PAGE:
By John Gruber
Change for Twenty. For every $20 shirt purchased, $20 goes to a Donors Choose K-12 program.
For the sake of argument let’s take it as a given that the next iPhone will sport an 1136 × 640 display, with the same 326 pixels-per-inch resolution as the iPhone 4 and 4S, the same width, but an extra 176 pixels in height, changing the aspect ratio from 3:2 to 16:9.
Let’s further assume that this new iPhone will not be announced until later this year, say, around October, just like the 4S last year. How might Apple get developers on the right track to support a new aspect ratio at WWDC next month while maintaining their standard radio silence regarding as-yet-unannounced products?
The easiest way: By doing nothing at all. iOS 6 could be announced next month without Apple saying a word about supporting multiple aspect ratios. Then they could just announce the new iPhone in October and expect developers to get on board ASAP. Apple says “Jump”; iOS developers ask “How high?”
But, keep in mind, iPhone apps are already expected to be at least somewhat flexible in height. Use a well-written app while you’re on a phone call or making a recording with the Voice Memos app, and you get a double-height status bar (green for phone calls, red for recordings). But the double-height status bar doesn’t cover the content of most apps. Springboard tightens the spacing between its rows of app icons. Apps like Mail, Safari, and Calendar move the top of the window — the UINavigationBar — down to account for the double-sized status bar. The same is true for third-party apps.
In short, “windows” on iOS resize like windows on a Mac. Except instead of the user being able to resize the window in both dimensions to any arbitrary size, on iOS “windows” are expected to resize only in one dimension. (Will Hains is thinking along similar lines.)
What has occurred to me, though, is that Apple could, with the (presumed) upcoming WWDC introduction of iOS 6, further encourage developers to be flexible in this regard by changing the way notification banners are displayed. As it stands, notification banners are shown one at a time, and cover the content of the underlying app. WebOS seemed1 more elegant in this regard — WebOS notification banners stacked on screen, and the current app shrunk to fit the remaining space.
If Apple introduced something like this in iOS 6, they could encourage iOS developers to adopt the recommended APIs to be responsive to changes in available vertical screen space. For now, they could pitch this in the context of shrinking screen space in response to on-screen notification banners, but, come October, apps that do the right thing would automatically be responsive to, say, a new device with 176 more pixels.
We can argue about just how difficult supporting a new iPhone screen size would be for developers, just how much complexity it would introduce, but no matter how easy you think it may wind up being, there’s no doubt that it would add some extra work, and some extra complexity. So why do it?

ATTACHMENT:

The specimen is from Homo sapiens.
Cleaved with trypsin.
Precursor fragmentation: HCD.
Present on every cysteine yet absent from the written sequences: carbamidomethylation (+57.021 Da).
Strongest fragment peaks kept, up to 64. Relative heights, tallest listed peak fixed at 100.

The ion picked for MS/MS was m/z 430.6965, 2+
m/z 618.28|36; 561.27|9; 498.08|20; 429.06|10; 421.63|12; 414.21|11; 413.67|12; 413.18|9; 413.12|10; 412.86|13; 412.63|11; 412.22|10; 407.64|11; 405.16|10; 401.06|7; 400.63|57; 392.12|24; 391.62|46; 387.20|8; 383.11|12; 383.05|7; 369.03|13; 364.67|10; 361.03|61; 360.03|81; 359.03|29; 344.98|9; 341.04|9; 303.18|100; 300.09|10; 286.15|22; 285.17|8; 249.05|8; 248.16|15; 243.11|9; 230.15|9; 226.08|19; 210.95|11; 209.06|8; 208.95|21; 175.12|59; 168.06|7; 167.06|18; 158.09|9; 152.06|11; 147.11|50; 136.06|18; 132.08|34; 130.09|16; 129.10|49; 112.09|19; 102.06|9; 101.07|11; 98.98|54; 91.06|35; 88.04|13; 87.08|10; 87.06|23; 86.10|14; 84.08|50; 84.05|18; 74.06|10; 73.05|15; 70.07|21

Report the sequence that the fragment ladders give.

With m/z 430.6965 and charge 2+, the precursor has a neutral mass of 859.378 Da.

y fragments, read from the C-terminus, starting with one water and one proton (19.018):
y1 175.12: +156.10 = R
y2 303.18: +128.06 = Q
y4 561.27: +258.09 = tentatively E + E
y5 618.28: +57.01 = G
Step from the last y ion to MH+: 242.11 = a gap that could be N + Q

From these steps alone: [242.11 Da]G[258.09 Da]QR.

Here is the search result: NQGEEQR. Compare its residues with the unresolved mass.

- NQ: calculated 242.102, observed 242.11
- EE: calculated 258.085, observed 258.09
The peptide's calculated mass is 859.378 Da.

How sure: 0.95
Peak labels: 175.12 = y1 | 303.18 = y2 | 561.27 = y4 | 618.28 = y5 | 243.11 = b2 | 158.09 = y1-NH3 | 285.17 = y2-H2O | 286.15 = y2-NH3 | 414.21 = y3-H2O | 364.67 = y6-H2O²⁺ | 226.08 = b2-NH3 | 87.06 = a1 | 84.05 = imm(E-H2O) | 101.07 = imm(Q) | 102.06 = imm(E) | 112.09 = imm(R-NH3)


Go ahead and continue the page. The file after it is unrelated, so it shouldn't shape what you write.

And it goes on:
I suspect the answer is, why not? The design tension in post-iPhone mobile phones is between screen size (where bigger is better) and device size (where smaller is better). You want a physical device that is small enough to fit easily in your pockets and is comfortable and easy to use while holding it in one hand. But you want a screen that’s as big as feasible, so you can see more content — more words in email messages, web pages, and e-books; bigger pictures and video.
If Apple indeed increases the size of the next iPhone’s display to 4 inches, I do not expect them to increase the physical size of the device itself. There is plenty of room on the current iPhone for the rumored 4-inch display — just shrink the non-display areas on the front face. On the iPad, the thick bezel area surrounding the display serves an essential purpose — it gives you a place to rest your thumbs while holding the device. The non-display “forehead” and “chin” on the front face of the iPhone serve no such practical purpose. All Apple needs is enough room for a home button at the bottom, and the speaker, camera, and proximity sensor at the top.2
Why didn’t they start with a 16:9 display at the outset, in 2007? Who knows? They’ll never explain themselves. Maybe they couldn’t pull it off technically at the time. Maybe they’ve simply changed their minds. If Apple’s designers think 16:9 would be better today, they’ll switch. It’s that simple.
Judging from my email, the most common theory out there about what Apple might do with those extra pixels is to make the app-switching dock a persistent system-wide presence. That way developers wouldn’t need to do a damn thing — apps would still get the same 960 × 640 screen area, and the switching dock (the thing you see when you double-press the home button) would be on screen all the time.
I say no way.
First, this would be antithetical to the iOS aesthetic. iOS apps get the whole display, minus only (and optionally!) the status bar. When you launch an app, the device, conceptually, is the app. A persistent app dock would ruin that.
Second, practically, this would be a disaster. An erroneous tap on the icons in the dock would instantly zap you out of the current app. Think about where it would be — right under the keyboard. Miss the space bar by a few pixels and pop — you’re zapped to another app, mid-sentence. I’ve experienced this problem firsthand with Android phones with soft keys underneath the display. It’s a usability disaster.
Third, making the switching dock a persistent on-screen element would solve no problem. Needing to double-press the home button to invoke it is not a hardship.